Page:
If an animal walks with one front foot behind the other over several tracks, that foot is on the animal’s dominant side. For instance, if you find the left front foot is consistently behind the right front foot, the animals dominant side is its left. An animal will tend to circle in the direction of their dominant side.
Determining an animal’s sex by its track
Male and female animals of the same species have different bone structures. For example, males may have larger shoulders to support heavier chests and antlers while females may have wider pelvic areas to accommodate the birthing process. These differences in bone structure may allow you to determine the sex of the animal from the tracks they leave behind. This is especially true with adult diagonal walkers such as deer.
For a diagonal walker, if the rear track on one side falls inside the front track on that same side then the animal is male. If the rear track on one side falls outside the front track of the same side, the animal is female. For immature animals (non-adult), the rear track may fall exactly behind the front track regardless of its sex.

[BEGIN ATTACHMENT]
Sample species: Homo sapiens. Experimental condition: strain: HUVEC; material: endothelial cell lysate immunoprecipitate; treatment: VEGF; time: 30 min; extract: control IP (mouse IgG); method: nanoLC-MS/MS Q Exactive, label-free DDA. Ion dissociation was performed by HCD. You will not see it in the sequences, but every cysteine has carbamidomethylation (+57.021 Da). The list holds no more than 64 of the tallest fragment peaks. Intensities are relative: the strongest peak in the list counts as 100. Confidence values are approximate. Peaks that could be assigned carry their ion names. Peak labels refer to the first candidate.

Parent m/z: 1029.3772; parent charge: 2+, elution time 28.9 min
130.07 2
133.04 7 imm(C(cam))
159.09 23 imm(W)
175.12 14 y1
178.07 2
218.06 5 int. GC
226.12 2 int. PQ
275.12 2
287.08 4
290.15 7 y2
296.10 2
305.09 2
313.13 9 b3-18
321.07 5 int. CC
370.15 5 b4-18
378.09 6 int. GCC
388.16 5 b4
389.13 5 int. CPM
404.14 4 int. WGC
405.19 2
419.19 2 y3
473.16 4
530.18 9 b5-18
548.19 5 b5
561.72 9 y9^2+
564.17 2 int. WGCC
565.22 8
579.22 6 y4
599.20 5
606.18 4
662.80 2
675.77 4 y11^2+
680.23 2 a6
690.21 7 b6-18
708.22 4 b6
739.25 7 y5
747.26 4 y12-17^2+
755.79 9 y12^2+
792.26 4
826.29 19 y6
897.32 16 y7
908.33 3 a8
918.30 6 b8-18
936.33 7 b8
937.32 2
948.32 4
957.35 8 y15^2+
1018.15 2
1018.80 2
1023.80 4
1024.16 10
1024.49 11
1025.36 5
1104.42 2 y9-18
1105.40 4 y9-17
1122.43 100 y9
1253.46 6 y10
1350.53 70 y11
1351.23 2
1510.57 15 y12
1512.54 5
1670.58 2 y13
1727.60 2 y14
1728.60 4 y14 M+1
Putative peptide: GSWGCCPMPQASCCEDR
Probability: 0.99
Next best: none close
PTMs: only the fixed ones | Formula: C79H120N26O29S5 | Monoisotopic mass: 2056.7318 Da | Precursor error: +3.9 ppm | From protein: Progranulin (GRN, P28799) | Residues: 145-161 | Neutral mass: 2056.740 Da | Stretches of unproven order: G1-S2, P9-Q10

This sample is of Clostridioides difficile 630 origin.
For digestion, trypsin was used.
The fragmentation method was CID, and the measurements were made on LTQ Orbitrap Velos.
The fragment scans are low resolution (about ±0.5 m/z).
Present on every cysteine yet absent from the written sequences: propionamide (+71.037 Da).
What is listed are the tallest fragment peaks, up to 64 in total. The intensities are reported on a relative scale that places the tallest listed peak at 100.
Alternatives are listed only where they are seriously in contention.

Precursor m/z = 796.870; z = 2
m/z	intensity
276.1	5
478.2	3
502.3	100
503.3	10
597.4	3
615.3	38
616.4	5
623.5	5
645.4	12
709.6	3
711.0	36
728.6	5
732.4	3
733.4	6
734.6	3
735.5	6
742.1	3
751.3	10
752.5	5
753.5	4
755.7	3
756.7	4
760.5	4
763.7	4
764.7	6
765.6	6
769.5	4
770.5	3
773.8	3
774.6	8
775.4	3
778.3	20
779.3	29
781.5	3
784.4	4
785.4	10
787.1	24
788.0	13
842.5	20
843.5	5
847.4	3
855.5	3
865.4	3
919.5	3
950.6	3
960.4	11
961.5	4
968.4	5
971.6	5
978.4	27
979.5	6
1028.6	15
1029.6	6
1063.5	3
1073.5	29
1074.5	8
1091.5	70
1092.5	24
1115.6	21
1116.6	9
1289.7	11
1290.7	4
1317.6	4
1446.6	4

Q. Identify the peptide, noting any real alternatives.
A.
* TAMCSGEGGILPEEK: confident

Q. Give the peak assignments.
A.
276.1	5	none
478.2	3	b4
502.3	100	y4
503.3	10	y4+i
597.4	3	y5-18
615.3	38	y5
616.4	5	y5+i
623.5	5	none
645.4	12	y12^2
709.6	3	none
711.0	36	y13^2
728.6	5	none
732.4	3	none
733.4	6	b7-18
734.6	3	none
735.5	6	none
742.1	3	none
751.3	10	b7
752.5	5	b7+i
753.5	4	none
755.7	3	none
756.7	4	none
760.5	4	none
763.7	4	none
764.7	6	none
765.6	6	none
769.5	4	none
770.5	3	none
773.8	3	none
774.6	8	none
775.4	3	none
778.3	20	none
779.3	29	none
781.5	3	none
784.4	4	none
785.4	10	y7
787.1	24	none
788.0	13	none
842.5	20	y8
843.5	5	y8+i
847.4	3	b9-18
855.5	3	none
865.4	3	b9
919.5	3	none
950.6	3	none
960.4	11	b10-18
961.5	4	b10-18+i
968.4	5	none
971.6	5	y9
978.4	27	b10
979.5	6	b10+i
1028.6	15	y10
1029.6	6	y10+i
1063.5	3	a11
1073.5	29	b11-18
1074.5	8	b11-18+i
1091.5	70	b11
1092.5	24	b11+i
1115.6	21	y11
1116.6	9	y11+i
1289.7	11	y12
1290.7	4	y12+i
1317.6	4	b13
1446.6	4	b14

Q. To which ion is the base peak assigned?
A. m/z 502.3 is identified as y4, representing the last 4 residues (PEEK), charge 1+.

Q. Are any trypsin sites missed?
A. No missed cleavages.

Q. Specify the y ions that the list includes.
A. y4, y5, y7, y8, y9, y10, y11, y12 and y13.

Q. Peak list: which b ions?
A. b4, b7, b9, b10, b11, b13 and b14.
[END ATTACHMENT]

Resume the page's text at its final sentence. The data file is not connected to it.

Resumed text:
For example, you can determine the sex of a cat, which direct registers, in this manner: Since the cat direct registers, the print of the smaller rear foot will fall inside the print of the larger front foot. If the rear track falls to the inside of the front track, the cat is male. If the rear track falls nearer to the outside of the front track, the cat is female.
Determining the age of a track
Weather, weather fluctuations, gravity, and type of soil all contribute to a track’s aging process. The only way to learn how to age tracks is to actually observe a track degrade over time under various weather and soil conditions.
Begin by classifying the soil’s texture. For tracking purposes, soil is classified from 1 (sand) to 10 (clay) as follows:
- Very coarse sand
- Coarse sand
- Medium sand
- Fine sand
- Very fine sand
- Coarse Silt
- Medium Silt
- Fine Silt
- Very fine Silt
Note: The Wentworth scale includes 4 classifications below sand (boulder, cobble, pebble, and granule) which are not applicable to tracking.